The president of the United States spreads chaos around him in an alarming way.
The resignation of White House Communications Director Mike Dubke, after just three months in office, is another example of the concerning level of disorganization of the most powerful government on the planet. Dubke would have announced his resignation some weeks ago, but decided to delay the announcement so as not to disrupt the president’s trip to the Middle East and Europe, which, on the other hand, had some disastrous results in terms of communication.
Hired in February by Sean Spicer, the press secretary and spokesman for the White House, Dubke had tried to put order in the chaotic image offered almost daily of the president of the United States. This is a task which seems almost impossible with a president who – as Dubke revealed in various interviews – at night, without the knowledge of his staff, uses his personal Twitter account in an irresponsible and frequently aggressive way.
Donald Trump seems not to have understood – and has difficulty understanding now – that this is not a normal use of social networks, and he should not comport himself like something which is known as a “troll,” a rogue profile who polemicizes upon any subject. On this subject, it would not be surprising if, confirming the predictions of the American press, the next person to present his resignation would be Trump’s own White House spokesman.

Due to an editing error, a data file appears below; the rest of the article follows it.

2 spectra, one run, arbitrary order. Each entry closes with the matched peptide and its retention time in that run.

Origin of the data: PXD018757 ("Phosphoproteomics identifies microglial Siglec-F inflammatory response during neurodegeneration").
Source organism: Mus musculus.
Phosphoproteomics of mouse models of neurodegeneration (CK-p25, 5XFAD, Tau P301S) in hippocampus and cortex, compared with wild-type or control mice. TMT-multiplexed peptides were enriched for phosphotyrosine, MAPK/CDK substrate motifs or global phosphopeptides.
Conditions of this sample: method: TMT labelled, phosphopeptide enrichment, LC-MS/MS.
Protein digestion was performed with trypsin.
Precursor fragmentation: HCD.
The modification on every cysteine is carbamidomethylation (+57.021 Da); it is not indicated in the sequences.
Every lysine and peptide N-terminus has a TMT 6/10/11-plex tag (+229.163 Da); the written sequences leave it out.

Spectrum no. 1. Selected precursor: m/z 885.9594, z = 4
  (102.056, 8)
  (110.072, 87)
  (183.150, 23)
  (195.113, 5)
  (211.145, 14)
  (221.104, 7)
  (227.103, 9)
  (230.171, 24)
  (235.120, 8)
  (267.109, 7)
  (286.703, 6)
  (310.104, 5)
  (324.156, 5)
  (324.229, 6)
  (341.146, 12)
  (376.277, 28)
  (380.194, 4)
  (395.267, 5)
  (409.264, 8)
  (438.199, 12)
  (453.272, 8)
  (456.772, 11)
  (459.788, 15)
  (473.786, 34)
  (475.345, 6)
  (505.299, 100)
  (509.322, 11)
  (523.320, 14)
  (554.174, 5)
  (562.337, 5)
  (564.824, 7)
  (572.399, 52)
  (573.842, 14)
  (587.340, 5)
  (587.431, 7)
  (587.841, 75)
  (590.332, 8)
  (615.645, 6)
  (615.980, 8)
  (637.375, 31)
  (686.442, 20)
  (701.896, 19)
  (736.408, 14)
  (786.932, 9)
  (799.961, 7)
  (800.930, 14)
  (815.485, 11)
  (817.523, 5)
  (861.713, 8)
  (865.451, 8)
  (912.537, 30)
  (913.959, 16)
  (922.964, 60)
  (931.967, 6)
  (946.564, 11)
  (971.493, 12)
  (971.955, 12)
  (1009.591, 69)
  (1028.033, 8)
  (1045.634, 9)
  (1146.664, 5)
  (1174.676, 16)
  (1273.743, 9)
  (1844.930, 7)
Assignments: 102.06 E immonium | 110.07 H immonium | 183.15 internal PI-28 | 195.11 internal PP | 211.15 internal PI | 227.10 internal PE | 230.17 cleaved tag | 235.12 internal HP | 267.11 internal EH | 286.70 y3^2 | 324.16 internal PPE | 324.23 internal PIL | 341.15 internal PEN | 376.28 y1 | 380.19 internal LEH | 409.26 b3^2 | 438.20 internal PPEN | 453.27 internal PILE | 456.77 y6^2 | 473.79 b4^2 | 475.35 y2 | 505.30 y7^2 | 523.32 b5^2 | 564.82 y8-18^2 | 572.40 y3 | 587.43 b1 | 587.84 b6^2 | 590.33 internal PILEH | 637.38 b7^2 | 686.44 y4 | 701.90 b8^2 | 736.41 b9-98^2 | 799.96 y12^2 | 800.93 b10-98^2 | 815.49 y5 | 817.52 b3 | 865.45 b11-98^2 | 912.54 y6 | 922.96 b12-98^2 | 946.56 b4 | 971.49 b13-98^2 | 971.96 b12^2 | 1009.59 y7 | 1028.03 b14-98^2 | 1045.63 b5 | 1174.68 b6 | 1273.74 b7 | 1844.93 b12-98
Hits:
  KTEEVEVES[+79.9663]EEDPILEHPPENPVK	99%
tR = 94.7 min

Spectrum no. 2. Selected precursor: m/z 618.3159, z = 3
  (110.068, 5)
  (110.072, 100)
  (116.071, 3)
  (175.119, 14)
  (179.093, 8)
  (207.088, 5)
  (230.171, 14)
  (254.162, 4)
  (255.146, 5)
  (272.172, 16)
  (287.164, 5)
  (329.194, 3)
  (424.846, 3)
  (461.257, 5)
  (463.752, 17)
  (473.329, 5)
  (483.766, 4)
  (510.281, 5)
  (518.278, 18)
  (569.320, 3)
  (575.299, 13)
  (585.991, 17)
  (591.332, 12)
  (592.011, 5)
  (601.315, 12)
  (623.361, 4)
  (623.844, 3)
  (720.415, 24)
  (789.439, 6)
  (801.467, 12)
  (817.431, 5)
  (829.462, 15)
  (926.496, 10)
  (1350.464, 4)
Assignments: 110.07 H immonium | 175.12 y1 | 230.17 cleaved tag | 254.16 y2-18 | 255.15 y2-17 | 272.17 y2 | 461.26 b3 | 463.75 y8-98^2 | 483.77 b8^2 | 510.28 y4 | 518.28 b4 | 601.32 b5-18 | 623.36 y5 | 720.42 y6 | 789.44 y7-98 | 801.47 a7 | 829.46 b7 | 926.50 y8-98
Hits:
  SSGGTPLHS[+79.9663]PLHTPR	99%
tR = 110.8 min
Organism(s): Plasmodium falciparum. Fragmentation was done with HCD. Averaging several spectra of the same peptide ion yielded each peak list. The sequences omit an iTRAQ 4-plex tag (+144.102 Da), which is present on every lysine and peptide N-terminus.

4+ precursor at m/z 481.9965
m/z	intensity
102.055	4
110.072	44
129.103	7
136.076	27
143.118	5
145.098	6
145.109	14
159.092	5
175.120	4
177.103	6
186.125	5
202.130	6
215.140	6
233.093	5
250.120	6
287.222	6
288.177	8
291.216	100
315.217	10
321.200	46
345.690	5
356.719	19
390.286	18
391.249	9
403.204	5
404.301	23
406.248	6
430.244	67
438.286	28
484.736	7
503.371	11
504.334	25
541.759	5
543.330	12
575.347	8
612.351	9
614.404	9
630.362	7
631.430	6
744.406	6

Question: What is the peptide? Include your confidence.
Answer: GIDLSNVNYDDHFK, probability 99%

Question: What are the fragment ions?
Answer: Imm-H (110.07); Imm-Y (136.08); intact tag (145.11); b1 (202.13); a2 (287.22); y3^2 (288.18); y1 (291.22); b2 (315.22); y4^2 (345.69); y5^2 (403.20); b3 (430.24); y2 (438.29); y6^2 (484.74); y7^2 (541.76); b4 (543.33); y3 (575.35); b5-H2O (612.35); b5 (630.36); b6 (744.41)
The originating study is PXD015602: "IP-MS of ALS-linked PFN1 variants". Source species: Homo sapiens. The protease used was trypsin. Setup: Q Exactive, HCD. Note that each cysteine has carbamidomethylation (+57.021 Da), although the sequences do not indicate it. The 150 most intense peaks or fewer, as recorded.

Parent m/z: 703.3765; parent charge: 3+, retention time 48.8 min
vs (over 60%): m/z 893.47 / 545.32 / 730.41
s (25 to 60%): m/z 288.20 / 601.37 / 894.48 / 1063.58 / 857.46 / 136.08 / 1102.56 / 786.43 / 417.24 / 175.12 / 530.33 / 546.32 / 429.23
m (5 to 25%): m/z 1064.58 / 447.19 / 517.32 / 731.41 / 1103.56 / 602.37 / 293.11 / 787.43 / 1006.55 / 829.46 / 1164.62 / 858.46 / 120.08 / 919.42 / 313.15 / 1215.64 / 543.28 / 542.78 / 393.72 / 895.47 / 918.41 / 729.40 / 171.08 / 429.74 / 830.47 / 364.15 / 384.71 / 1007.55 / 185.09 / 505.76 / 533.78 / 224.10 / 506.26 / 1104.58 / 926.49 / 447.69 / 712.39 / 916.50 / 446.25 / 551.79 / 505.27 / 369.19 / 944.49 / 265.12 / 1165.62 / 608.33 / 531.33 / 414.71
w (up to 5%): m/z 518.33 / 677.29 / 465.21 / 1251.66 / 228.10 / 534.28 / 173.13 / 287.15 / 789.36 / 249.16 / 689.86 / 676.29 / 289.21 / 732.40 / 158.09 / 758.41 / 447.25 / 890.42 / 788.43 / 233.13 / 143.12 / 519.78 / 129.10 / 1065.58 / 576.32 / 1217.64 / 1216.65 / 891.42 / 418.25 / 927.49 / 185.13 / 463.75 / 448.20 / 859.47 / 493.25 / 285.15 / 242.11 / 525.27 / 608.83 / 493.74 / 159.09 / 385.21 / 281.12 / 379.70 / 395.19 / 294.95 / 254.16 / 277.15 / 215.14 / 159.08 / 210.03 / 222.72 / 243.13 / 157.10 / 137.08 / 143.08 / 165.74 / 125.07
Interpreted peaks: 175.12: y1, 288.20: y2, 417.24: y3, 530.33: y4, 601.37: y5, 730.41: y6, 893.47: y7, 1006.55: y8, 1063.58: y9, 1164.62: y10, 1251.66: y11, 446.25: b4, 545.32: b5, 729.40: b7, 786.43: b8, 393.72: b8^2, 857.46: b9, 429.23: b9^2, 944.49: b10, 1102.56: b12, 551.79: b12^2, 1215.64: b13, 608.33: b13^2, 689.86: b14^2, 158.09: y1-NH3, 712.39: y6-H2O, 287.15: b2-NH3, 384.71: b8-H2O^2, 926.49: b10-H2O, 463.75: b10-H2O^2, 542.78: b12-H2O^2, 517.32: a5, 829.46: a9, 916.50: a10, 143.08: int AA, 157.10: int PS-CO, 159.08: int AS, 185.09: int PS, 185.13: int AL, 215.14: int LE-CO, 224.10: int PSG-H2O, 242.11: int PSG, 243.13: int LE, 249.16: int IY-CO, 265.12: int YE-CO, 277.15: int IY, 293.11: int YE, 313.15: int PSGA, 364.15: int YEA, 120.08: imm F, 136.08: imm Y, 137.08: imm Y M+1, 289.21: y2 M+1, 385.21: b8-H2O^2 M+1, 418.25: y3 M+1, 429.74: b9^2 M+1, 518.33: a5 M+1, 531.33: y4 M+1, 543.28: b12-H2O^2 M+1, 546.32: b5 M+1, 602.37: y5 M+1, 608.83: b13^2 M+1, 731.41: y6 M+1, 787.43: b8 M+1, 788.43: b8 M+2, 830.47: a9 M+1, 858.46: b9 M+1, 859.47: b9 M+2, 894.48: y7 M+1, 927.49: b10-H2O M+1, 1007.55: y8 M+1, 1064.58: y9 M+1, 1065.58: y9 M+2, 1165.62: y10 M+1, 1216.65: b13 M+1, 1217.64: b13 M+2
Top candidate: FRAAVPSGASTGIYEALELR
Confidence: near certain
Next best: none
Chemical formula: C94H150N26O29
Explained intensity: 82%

Trump’s latest target on social networks was German Chancellor Angela Merkel. Yesterday,* the president threw a statement in the German’s face about the trade balance with the U.S. being positive for Berlin, as if it was an affront, and ended his message with a specific threat giving bad marks to Germany’s reputation. “This will change,” he said.** In any case [his behavior was] totally unacceptable in international politics and in relations among allies.
Certainly for Trump, accustomed to denigrating and attacking his opponents personally, it will be difficult to comprehend how Merkel’s principal rival, the Social Democrat Martin Schulz, yesterday supported the chancellor’s position. Shulz described Trump as a “destroyer of all Western values,” a statement that perhaps to the president of the U.S., who is addicted to rude language, may not seem very strong, but is a hard diagnosis of what the resident of the White House is effecting.
These Western values are, without doubt, also American values. It is urgent that the legislators in Washington become aware that both sides of the Atlantic will pay a high and undesirable price if this erratic president, incapable of controlling his impulses, continues to attack alliances which were difficult to construct. They have legal mechanisms to stop this from happening.
* Editor’s note: This article was written immediately after Trump’s remarks about Germany’s trade balance with the United States, but the perspective remains relevant.
** Translator’s note: The author is likely referring to a tweet from Donald Trump in which he said, “We have a MASSIVE trade deficit with Germany, plus they pay FAR LESS than they should on NATO & military. Very bad for U.S. This will change.”